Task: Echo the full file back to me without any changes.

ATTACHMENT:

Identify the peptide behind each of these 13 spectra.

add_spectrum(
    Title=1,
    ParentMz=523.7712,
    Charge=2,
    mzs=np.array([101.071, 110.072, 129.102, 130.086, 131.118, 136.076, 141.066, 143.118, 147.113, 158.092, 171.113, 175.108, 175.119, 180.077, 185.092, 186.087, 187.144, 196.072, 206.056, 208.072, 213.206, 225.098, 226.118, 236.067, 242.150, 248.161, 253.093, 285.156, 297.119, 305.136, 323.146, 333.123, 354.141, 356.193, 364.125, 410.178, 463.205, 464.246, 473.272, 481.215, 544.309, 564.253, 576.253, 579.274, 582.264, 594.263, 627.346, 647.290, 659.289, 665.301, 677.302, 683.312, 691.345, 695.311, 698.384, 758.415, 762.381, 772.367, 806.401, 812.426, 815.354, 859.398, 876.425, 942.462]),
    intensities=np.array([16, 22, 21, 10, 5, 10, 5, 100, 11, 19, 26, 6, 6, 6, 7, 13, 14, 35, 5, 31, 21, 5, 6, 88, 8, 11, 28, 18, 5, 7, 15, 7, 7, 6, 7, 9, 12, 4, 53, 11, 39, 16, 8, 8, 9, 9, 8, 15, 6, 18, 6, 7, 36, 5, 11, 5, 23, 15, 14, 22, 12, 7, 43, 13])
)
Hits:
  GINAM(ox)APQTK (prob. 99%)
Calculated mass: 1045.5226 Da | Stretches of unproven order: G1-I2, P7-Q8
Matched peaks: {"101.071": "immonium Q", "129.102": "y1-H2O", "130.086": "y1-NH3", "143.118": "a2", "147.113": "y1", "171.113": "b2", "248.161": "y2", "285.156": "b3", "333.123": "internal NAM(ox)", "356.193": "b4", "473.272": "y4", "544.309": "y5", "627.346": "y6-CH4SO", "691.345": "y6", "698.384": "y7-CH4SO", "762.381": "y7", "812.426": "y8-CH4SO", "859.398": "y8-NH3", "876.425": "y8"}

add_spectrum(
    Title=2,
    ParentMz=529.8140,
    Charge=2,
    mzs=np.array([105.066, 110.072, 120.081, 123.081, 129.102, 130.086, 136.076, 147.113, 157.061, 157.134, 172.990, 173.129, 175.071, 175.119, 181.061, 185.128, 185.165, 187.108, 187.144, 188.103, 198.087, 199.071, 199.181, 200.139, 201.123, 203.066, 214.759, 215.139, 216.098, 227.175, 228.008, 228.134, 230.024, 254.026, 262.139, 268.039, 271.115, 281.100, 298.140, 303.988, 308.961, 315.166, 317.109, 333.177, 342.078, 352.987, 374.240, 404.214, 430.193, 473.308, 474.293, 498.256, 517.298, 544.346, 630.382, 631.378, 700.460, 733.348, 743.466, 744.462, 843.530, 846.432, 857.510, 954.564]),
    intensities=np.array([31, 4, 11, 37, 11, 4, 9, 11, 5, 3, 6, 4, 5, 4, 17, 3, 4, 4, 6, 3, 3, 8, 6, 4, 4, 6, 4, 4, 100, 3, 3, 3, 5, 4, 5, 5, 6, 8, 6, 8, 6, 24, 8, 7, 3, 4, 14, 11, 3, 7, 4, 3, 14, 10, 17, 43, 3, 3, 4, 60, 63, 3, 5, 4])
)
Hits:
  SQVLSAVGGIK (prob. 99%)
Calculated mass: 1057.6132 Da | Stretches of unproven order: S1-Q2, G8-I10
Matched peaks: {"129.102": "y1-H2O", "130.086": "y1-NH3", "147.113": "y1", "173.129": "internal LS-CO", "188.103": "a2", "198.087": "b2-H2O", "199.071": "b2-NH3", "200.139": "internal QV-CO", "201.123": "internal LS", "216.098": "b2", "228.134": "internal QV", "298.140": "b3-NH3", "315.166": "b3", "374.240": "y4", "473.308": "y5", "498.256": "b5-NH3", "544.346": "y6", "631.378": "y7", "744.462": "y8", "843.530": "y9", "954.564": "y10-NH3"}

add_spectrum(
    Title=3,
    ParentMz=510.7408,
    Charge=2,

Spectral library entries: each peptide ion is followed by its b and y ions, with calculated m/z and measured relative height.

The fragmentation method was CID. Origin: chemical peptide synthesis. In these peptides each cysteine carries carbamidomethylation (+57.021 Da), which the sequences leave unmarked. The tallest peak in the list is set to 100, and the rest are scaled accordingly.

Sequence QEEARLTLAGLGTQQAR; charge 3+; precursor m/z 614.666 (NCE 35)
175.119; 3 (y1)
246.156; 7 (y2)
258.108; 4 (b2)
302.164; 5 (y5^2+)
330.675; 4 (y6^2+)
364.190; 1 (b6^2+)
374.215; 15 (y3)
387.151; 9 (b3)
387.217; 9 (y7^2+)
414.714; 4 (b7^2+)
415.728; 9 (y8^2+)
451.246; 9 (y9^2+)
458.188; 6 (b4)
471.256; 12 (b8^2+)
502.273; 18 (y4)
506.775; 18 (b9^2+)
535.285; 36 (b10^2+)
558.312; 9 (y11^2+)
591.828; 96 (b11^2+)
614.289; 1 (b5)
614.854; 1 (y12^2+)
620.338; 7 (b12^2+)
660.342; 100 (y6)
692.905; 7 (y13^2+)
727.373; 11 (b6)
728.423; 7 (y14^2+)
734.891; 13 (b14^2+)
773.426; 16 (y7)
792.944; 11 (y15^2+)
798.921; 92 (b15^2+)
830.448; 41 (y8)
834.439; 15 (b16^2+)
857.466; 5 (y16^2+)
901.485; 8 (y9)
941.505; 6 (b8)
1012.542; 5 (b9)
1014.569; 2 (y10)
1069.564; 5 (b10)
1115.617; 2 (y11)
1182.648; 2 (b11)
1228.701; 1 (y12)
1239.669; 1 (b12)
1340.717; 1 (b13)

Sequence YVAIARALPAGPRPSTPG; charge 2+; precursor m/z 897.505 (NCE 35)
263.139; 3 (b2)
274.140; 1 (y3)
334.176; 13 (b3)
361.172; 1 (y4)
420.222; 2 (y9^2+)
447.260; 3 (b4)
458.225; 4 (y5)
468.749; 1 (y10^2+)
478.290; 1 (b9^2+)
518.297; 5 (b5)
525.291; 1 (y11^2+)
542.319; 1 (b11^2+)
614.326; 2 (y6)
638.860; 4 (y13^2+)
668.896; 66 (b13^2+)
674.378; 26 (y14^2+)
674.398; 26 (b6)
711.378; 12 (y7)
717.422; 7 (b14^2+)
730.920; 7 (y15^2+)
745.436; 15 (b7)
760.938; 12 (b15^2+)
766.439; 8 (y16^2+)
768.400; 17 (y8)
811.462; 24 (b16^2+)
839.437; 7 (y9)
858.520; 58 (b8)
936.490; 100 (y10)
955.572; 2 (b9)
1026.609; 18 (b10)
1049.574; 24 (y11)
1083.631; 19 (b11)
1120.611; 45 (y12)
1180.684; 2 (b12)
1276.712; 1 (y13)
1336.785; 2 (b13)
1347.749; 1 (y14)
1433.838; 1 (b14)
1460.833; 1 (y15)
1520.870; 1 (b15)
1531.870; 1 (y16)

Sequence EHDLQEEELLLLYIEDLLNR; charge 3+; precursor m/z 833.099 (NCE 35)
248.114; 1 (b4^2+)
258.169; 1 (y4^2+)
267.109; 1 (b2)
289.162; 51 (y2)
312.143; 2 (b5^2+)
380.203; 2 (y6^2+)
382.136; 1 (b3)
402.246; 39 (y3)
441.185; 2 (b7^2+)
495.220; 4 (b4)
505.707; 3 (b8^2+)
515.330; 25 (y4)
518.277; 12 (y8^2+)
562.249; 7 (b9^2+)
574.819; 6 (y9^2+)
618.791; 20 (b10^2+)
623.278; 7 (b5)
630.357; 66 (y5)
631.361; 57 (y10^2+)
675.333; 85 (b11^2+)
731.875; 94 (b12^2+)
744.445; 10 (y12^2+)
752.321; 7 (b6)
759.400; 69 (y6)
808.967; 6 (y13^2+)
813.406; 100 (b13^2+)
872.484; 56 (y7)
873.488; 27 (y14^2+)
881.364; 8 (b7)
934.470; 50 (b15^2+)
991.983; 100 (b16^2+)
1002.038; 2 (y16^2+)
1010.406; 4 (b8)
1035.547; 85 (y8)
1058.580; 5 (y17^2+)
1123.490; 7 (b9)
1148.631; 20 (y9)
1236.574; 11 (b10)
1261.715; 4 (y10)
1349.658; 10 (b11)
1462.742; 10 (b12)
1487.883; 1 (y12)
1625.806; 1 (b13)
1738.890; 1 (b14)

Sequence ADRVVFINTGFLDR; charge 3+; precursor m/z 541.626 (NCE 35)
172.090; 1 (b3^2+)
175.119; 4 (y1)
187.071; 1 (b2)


Identify the peptide behind each of these 13 spectra.

add_spectrum(
    Title=1,
    ParentMz=523.7712,
    Charge=2,
    mzs=np.array([101.071, 110.072, 129.102, 130.086, 131.118, 136.076, 141.066, 143.118, 147.113, 158.092, 171.113, 175.108, 175.119, 180.077, 185.092, 186.087, 187.144, 196.072, 206.056, 208.072, 213.206, 225.098, 226.118, 236.067, 242.150, 248.161, 253.093, 285.156, 297.119, 305.136, 323.146, 333.123, 354.141, 356.193, 364.125, 410.178, 463.205, 464.246, 473.272, 481.215, 544.309, 564.253, 576.253, 579.274, 582.264, 594.263, 627.346, 647.290, 659.289, 665.301, 677.302, 683.312, 691.345, 695.311, 698.384, 758.415, 762.381, 772.367, 806.401, 812.426, 815.354, 859.398, 876.425, 942.462]),
    intensities=np.array([16, 22, 21, 10, 5, 10, 5, 100, 11, 19, 26, 6, 6, 6, 7, 13, 14, 35, 5, 31, 21, 5, 6, 88, 8, 11, 28, 18, 5, 7, 15, 7, 7, 6, 7, 9, 12, 4, 53, 11, 39, 16, 8, 8, 9, 9, 8, 15, 6, 18, 6, 7, 36, 5, 11, 5, 23, 15, 14, 22, 12, 7, 43, 13])
)
Hits:
  GINAM(ox)APQTK (prob. 99%)
Calculated mass: 1045.5226 Da | Stretches of unproven order: G1-I2, P7-Q8
Matched peaks: {"101.071": "immonium Q", "129.102": "y1-H2O", "130.086": "y1-NH3", "143.118": "a2", "147.113": "y1", "171.113": "b2", "248.161": "y2", "285.156": "b3", "333.123": "internal NAM(ox)", "356.193": "b4", "473.272": "y4", "544.309": "y5", "627.346": "y6-CH4SO", "691.345": "y6", "698.384": "y7-CH4SO", "762.381": "y7", "812.426": "y8-CH4SO", "859.398": "y8-NH3", "876.425": "y8"}

add_spectrum(
    Title=2,
    ParentMz=529.8140,
    Charge=2,
    mzs=np.array([105.066, 110.072, 120.081, 123.081, 129.102, 130.086, 136.076, 147.113, 157.061, 157.134, 172.990, 173.129, 175.071, 175.119, 181.061, 185.128, 185.165, 187.108, 187.144, 188.103, 198.087, 199.071, 199.181, 200.139, 201.123, 203.066, 214.759, 215.139, 216.098, 227.175, 228.008, 228.134, 230.024, 254.026, 262.139, 268.039, 271.115, 281.100, 298.140, 303.988, 308.961, 315.166, 317.109, 333.177, 342.078, 352.987, 374.240, 404.214, 430.193, 473.308, 474.293, 498.256, 517.298, 544.346, 630.382, 631.378, 700.460, 733.348, 743.466, 744.462, 843.530, 846.432, 857.510, 954.564]),
    intensities=np.array([31, 4, 11, 37, 11, 4, 9, 11, 5, 3, 6, 4, 5, 4, 17, 3, 4, 4, 6, 3, 3, 8, 6, 4, 4, 6, 4, 4, 100, 3, 3, 3, 5, 4, 5, 5, 6, 8, 6, 8, 6, 24, 8, 7, 3, 4, 14, 11, 3, 7, 4, 3, 14, 10, 17, 43, 3, 3, 4, 60, 63, 3, 5, 4])
)
Hits:
  SQVLSAVGGIK (prob. 99%)
Calculated mass: 1057.6132 Da | Stretches of unproven order: S1-Q2, G8-I10
Matched peaks: {"129.102": "y1-H2O", "130.086": "y1-NH3", "147.113": "y1", "173.129": "internal LS-CO", "188.103": "a2", "198.087": "b2-H2O", "199.071": "b2-NH3", "200.139": "internal QV-CO", "201.123": "internal LS", "216.098": "b2", "228.134": "internal QV", "298.140": "b3-NH3", "315.166": "b3", "374.240": "y4", "473.308": "y5", "498.256": "b5-NH3", "544.346": "y6", "631.378": "y7", "744.462": "y8", "843.530": "y9", "954.564": "y10-NH3"}

add_spectrum(
    Title=3,
    ParentMz=510.7408,
    Charge=2,

Spectral library entries: each peptide ion is followed by its b and y ions, with calculated m/z and measured relative height.

The fragmentation method was CID. Origin: chemical peptide synthesis. In these peptides each cysteine carries carbamidomethylation (+57.021 Da), which the sequences leave unmarked. The tallest peak in the list is set to 100, and the rest are scaled accordingly.

Sequence QEEARLTLAGLGTQQAR; charge 3+; precursor m/z 614.666 (NCE 35)
175.119; 3 (y1)
246.156; 7 (y2)
258.108; 4 (b2)
302.164; 5 (y5^2+)
330.675; 4 (y6^2+)
364.190; 1 (b6^2+)
374.215; 15 (y3)
387.151; 9 (b3)
387.217; 9 (y7^2+)
414.714; 4 (b7^2+)
415.728; 9 (y8^2+)
451.246; 9 (y9^2+)
458.188; 6 (b4)
471.256; 12 (b8^2+)
502.273; 18 (y4)
506.775; 18 (b9^2+)
535.285; 36 (b10^2+)
558.312; 9 (y11^2+)
591.828; 96 (b11^2+)
614.289; 1 (b5)
614.854; 1 (y12^2+)
620.338; 7 (b12^2+)
660.342; 100 (y6)
692.905; 7 (y13^2+)
727.373; 11 (b6)
728.423; 7 (y14^2+)
734.891; 13 (b14^2+)
773.426; 16 (y7)
792.944; 11 (y15^2+)
798.921; 92 (b15^2+)
830.448; 41 (y8)
834.439; 15 (b16^2+)
857.466; 5 (y16^2+)
901.485; 8 (y9)
941.505; 6 (b8)
1012.542; 5 (b9)
1014.569; 2 (y10)
1069.564; 5 (b10)
1115.617; 2 (y11)
1182.648; 2 (b11)
1228.701; 1 (y12)
1239.669; 1 (b12)
1340.717; 1 (b13)

Sequence YVAIARALPAGPRPSTPG; charge 2+; precursor m/z 897.505 (NCE 35)
263.139; 3 (b2)
274.140; 1 (y3)
334.176; 13 (b3)
361.172; 1 (y4)
420.222; 2 (y9^2+)
447.260; 3 (b4)
458.225; 4 (y5)
468.749; 1 (y10^2+)
478.290; 1 (b9^2+)
518.297; 5 (b5)
525.291; 1 (y11^2+)
542.319; 1 (b11^2+)
614.326; 2 (y6)
638.860; 4 (y13^2+)
668.896; 66 (b13^2+)
674.378; 26 (y14^2+)
674.398; 26 (b6)
711.378; 12 (y7)
717.422; 7 (b14^2+)
730.920; 7 (y15^2+)
745.436; 15 (b7)
760.938; 12 (b15^2+)
766.439; 8 (y16^2+)
768.400; 17 (y8)
811.462; 24 (b16^2+)
839.437; 7 (y9)
858.520; 58 (b8)
936.490; 100 (y10)
955.572; 2 (b9)
1026.609; 18 (b10)
1049.574; 24 (y11)
1083.631; 19 (b11)
1120.611; 45 (y12)
1180.684; 2 (b12)
1276.712; 1 (y13)
1336.785; 2 (b13)
1347.749; 1 (y14)
1433.838; 1 (b14)
1460.833; 1 (y15)
1520.870; 1 (b15)
1531.870; 1 (y16)

Sequence EHDLQEEELLLLYIEDLLNR; charge 3+; precursor m/z 833.099 (NCE 35)
248.114; 1 (b4^2+)
258.169; 1 (y4^2+)
267.109; 1 (b2)
289.162; 51 (y2)
312.143; 2 (b5^2+)
380.203; 2 (y6^2+)
382.136; 1 (b3)
402.246; 39 (y3)
441.185; 2 (b7^2+)
495.220; 4 (b4)
505.707; 3 (b8^2+)
515.330; 25 (y4)
518.277; 12 (y8^2+)
562.249; 7 (b9^2+)
574.819; 6 (y9^2+)
618.791; 20 (b10^2+)
623.278; 7 (b5)
630.357; 66 (y5)
631.361; 57 (y10^2+)
675.333; 85 (b11^2+)
731.875; 94 (b12^2+)
744.445; 10 (y12^2+)
752.321; 7 (b6)
759.400; 69 (y6)
808.967; 6 (y13^2+)
813.406; 100 (b13^2+)
872.484; 56 (y7)
873.488; 27 (y14^2+)
881.364; 8 (b7)
934.470; 50 (b15^2+)
991.983; 100 (b16^2+)
1002.038; 2 (y16^2+)
1010.406; 4 (b8)
1035.547; 85 (y8)
1058.580; 5 (y17^2+)
1123.490; 7 (b9)
1148.631; 20 (y9)
1236.574; 11 (b10)
1261.715; 4 (y10)
1349.658; 10 (b11)
1462.742; 10 (b12)
1487.883; 1 (y12)
1625.806; 1 (b13)
1738.890; 1 (b14)

Sequence ADRVVFINTGFLDR; charge 3+; precursor m/z 541.626 (NCE 35)
172.090; 1 (b3^2+)
175.119; 4 (y1)
187.071; 1 (b2)